The Painted Man by Peter V Brett
There isn’t anything quite as lovely as a fresh idea. Whether we’re talking about a new way to cook pork or a book, it’s the same; a new idea is everything. But you don’t always come across new ideas, especially when we’re talking about fantasy novels. One need only look at the ruckus caused by authors like Terry Brooks or Christopher Paolini to see what I’m talking about.
So when the publishers of Peter V. Brett’s debut novel sent me The Painted Man a month ago, I was pleasantly surprised to find myself reading a fresh idea.
Set in a world where the night is plagued by demons from the Core – beastly animals representing fire, stone, wood, water, sand and wind – we are introduced slowly to our three main characters. Brett manages a wonderfully unique distribution of perspectives and time that allows the story to flow nicely while still jumping around enough to move three varying storylines along. With each chapter dated, and the book split into four sections, this book already has a head start over many in its presentation.
Editors OCD-ish side note – let’s not forget the beautiful 8.1” x 5.6” paperback book that my copy is, that is just a joy to hold in the hand.
The story focuses on three characters – Arlen, Leesha and Rojer – all of which will see themselves grow into their respective talents; talents that will see them become indispensable to the humans fight against the Core demons.
A little convenient at times, Brett still manages to keep you interested throughout with a fast pace and characters you love and hurt for. Leesha’s quest for the right guy is heartbreaking at times and all too real at some points. Rojer’s anguished past haunts the reader, not to mention the character. While Arlen, the character we spend the most time with, undergoes the most radical of character developments, and you long for his healing by the end of the book.
As I read through the book – my reviewers mind sadly too hard to turn off – I only found a few instances where I grimaced at the unwieldy nature of the book. Brett relies a little too heavily upon stereotypes in penning his antagonists and peoples.
At some points I feel ready to see Osama Bin Laden walk across the page, so heavily does Brett draw upon Islamic culture to describe the people of Krasia.
In other places the antagonists who plague our heroes are a little too helpful in their hatred. It all seemed a little bit too easy by the time our three characters finally met up, a meeting destined from the beginning, no doubt, but one that could have been constructed a little less reliant upon happenstance.
Nevertheless, by the end of the book I was nothing but pleased with what I had read. Rarely do I find myself so enjoying an authors first attempt out of the gate, and I don’t think that Terry Brooks’ quote on the back fully does Peter V Brett’s The Painted Man justice. It is more than just a novel that makes you care about the characters and what happens next, it is a novel that has a chance to be the beginning of a classic series.
This The Painted Man book review was written by Joshua S Hill
All reviews for: The Demon Cycle
The Painted Man
The Demon Cycle #1
As darkness falls after sunset, the corelings rise—demons who possess supernatural powers and burn with a consuming hatred of humanity. For hundreds of years the demo...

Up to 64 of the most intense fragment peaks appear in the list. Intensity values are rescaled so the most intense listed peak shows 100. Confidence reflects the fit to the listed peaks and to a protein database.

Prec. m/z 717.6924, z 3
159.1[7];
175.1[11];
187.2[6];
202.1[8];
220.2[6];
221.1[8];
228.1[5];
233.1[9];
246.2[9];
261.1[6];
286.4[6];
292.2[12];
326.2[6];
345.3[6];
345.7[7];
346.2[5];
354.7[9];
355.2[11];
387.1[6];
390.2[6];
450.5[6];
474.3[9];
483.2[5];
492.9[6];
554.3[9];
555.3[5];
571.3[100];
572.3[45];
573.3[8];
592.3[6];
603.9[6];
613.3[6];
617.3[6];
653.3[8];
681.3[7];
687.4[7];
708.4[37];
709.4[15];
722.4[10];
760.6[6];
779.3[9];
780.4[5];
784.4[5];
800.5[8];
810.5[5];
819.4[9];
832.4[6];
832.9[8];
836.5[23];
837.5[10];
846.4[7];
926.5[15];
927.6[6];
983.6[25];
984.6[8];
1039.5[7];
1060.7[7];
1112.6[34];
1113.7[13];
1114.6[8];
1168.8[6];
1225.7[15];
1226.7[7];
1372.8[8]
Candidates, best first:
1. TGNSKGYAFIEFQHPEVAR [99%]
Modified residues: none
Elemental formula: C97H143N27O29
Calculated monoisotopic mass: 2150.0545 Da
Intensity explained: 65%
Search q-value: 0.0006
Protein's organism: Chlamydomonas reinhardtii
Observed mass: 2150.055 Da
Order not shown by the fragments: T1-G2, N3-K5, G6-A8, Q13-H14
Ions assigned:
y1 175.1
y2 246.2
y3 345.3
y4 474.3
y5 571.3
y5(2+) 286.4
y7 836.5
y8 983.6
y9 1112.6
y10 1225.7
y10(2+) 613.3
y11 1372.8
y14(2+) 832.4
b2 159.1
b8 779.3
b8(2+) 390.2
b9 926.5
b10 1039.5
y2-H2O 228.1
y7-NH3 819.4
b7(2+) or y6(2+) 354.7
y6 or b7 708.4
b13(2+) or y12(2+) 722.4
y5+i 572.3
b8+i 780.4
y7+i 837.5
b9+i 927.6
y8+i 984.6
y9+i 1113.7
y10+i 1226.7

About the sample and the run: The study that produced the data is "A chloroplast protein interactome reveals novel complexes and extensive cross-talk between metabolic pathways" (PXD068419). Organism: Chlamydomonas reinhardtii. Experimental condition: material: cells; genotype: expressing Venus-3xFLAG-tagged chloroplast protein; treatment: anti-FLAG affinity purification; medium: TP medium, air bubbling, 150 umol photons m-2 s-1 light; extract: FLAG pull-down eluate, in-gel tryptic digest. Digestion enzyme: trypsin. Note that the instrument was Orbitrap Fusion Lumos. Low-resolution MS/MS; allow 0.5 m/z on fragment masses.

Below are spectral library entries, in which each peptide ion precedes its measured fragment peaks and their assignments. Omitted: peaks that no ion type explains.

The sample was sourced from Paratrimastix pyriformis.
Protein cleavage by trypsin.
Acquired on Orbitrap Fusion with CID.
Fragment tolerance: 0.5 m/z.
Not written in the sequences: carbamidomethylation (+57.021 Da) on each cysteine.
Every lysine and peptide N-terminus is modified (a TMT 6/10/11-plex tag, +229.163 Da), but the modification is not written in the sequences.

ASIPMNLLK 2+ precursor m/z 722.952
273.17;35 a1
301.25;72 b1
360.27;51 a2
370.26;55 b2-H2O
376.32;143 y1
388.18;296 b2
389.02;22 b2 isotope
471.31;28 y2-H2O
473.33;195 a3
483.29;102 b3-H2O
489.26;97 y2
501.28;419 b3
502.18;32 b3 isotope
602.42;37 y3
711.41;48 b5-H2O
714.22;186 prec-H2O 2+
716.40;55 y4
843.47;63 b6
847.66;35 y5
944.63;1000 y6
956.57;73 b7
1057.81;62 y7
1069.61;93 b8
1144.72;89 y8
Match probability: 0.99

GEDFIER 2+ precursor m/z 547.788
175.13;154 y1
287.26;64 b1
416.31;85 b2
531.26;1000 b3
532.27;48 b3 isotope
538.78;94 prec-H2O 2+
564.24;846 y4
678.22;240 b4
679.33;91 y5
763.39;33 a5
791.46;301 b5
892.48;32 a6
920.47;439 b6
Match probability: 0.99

The Desert Spear
The Demon Cycle #2
The sun is setting on humanity. The night now belongs to voracious demons that prey upon a dwindling population forced to cower behind half-forgotten symbols of power. ...
The Skull Throne
The Demon Cycle #4
The Skull Throne of Krasia stands empty. Built from the skulls of fallen generals and demon princes, it is a seat of honour and ancient, powerful magic, keeping the demon c...
Have you read The Painted Man?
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The Painted Man reader reviews
Kuroneko from UK
One of my favorite book of all time.
Orlak from Germany
I really love this book and I have to admit that I started shedding tears when (SPOILER) Arlen left Ragen and his wife. It is really heart going and wonderfully written! Yes, of course you can transfer the world order of this book onto our conflicts of religion and so on, but who told you that you have to? For me the story is important and I do not like those people which read books and then completely analyse it. Just enjoy these 3 books! At last I want to THANK YOU, Peter V. Brett
Kislay from India
Complete take at http://www.solomonsays.in/reviews/105/books-review-for-the-warded-man: My take on the book- it was an enjoyable read, I just wish the writing was more inspired, and as you mentioned, cliches used in a less cliched way. There are way too many similarities between this and other, more well known, fantasy staples. It is an interesting, engaging read, but not a multi-layered, sprawling masterpiece. It doesn’t introduce an exotic new world to the reader, but neither is it a feeble attempt at magic and mystery as many books in the Long Tail are. Although close to the classical high fantasy works in theme, in execution and especially the style of writing, The Warded Man leans closer to Steven Erikson’s Malazan Book of the Fallen series. The writing is mostly and deliberately on the cruder side, with more than enough obsession with sex and making babies. The interesting thing for me was the way real world medieval cultures are lifted as-is to form the krasian and free city worlds. It made strong analogies between peter brett’s world and the real world.